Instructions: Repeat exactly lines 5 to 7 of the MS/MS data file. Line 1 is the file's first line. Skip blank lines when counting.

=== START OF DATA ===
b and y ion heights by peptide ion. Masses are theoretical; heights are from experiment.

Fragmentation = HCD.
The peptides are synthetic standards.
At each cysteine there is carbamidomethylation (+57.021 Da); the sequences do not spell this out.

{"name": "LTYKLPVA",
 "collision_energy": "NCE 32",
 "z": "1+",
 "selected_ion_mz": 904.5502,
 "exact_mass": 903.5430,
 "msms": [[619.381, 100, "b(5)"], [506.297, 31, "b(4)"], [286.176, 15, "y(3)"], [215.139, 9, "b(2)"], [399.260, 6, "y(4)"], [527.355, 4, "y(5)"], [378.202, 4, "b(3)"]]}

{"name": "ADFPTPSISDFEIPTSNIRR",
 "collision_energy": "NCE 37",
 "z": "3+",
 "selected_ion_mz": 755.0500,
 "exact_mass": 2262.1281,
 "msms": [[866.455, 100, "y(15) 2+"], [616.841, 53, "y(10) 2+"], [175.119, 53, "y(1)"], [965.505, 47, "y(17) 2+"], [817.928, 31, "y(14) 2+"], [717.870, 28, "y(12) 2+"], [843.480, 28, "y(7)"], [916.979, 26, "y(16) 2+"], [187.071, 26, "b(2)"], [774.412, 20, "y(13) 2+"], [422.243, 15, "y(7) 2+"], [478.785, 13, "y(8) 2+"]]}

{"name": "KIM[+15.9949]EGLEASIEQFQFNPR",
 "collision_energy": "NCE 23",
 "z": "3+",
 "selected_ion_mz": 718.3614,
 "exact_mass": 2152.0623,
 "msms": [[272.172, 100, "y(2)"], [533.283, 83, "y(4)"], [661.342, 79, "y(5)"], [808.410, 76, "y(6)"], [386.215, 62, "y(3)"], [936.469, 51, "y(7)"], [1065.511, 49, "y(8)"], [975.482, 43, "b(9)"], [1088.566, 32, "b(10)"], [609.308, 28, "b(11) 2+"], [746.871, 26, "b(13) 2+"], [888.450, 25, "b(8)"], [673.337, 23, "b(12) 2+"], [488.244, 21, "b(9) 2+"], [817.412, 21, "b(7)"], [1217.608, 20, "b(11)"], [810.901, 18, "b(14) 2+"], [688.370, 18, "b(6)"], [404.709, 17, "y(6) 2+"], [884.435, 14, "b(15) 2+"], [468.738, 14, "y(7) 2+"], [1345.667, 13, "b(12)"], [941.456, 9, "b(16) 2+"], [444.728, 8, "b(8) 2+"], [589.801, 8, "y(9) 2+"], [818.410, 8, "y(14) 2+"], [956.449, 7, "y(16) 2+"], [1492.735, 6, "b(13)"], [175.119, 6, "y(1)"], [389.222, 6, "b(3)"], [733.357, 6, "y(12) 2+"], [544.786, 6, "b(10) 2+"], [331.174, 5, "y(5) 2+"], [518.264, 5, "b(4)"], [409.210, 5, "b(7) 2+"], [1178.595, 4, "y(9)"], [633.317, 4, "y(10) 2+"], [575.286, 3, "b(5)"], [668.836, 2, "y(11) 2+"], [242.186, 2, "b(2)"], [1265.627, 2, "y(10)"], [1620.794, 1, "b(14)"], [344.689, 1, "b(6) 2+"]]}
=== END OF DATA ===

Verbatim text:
{"name": "LTYKLPVA",
 "collision_energy": "NCE 32",
 "z": "1+",